2. Preliminary bibliography. I call for a minimum of 10 cards, four of which must be for articles, if the subject permits. Leeway has to be left for special research materials, however, for subjects that must be covered primarily from newspapers, or local manuscript or official documentary collections. I insist that two kinds of material receive stress: primary source material and recent dis- covery and opinion. The latter arc the materials that raise the keenest interest in the student.
3. Note cards. I insist on a considerable number of cards from a variety of sources.
4. A sentence outline. This outline I usually find needs substantial alteration. An outline which I suspect to be of a paper “on file” I change so substantially that the paper will have to be complete- ly rewritten, with large additions of new material. The outline should give a clear idea of what sources are drawn on, what interpretations of the facts already exist, and what interpretation the student is to make and why.
5. A first draft. This draft I correct thoroughly, and on it I write detailed instructions for revision, which I expect to be followed at least in spirit and pre- ferably to the letter in the final version. A final version which is merely corrected is graded down without remorse.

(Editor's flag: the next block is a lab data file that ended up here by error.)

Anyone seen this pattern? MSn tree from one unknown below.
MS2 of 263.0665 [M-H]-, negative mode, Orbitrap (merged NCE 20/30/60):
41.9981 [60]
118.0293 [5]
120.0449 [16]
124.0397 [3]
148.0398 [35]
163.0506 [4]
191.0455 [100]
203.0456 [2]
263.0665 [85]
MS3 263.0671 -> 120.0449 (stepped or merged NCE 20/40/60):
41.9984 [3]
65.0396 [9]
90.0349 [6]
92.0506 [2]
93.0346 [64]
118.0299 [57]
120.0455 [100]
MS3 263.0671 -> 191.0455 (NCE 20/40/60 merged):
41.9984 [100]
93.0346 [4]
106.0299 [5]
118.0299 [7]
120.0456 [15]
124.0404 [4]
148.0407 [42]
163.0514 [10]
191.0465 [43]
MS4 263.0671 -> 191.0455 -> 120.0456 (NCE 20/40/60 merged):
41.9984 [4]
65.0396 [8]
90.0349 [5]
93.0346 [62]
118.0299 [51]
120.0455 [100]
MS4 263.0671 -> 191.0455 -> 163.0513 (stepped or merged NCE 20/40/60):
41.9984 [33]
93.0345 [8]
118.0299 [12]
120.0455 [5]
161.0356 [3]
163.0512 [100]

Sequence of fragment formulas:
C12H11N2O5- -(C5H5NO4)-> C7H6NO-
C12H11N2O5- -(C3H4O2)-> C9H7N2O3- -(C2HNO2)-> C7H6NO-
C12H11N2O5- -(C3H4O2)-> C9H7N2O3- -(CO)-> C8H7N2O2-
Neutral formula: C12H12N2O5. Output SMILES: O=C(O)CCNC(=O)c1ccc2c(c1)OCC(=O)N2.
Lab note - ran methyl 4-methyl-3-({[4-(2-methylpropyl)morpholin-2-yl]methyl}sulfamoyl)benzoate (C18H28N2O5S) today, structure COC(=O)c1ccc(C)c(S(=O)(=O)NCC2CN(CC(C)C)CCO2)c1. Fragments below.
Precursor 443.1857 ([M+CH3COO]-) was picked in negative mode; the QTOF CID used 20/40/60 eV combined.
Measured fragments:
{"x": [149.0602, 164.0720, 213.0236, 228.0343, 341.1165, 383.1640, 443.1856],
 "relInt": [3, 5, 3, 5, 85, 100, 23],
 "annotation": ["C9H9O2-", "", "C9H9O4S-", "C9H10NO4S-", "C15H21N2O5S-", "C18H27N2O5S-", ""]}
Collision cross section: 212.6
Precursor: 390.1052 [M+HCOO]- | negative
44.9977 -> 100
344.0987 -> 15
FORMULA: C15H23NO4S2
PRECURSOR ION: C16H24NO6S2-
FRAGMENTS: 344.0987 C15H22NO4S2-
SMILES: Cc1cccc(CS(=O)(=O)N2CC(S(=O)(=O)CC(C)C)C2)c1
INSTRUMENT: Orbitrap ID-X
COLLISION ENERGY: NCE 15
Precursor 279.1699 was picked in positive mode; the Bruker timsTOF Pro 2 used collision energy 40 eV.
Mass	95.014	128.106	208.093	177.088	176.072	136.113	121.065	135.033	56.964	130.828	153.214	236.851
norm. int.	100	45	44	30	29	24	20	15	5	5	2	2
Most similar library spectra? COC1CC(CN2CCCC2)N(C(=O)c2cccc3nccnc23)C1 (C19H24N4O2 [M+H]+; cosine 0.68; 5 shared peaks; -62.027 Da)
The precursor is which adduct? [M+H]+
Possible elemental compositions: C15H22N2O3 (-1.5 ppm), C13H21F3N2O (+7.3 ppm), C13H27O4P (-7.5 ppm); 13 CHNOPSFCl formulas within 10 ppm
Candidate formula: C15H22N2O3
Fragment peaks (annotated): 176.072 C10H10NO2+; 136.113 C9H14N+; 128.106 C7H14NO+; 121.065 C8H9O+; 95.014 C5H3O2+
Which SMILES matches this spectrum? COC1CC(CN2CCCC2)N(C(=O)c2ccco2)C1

6. The final draft, preceded by the revised outline, properly annotated, with a select critical bibliography, and all the note cards.
This procedure practically guarantees that every student does his own work and that he learns u good lead not only about the subject but about research method. A desperate student or two may abandon everything and him in a paper on an unapproved topic, pleading inability to finish the other study. These I give F without reading, confident that justice is being meted out. To this method I know of only one objection: that it is a good deal of work. Unfortunately I have never found a way to teach effectively which does not involve hard work. This method will not always “take”: neither will any other.
My experience has been that it will take with most students, and that some students will do really sound research, even make original contributions, although their mechanics will not permit them to get more than C grades. Quite recendy a former student of diis kind returned to campus and gave me offprints of several of the professional articles which he is now regularly publishing in the field in which he did his freshman research paper and is currently taking the doctorate. His field is so remote from my competence that I had forced him to have the originality of the research certified by a professor from that field. He is of course, a rarely spectacular success, but modestly encouraging results may be expected from a large proportion of a typical freshman class.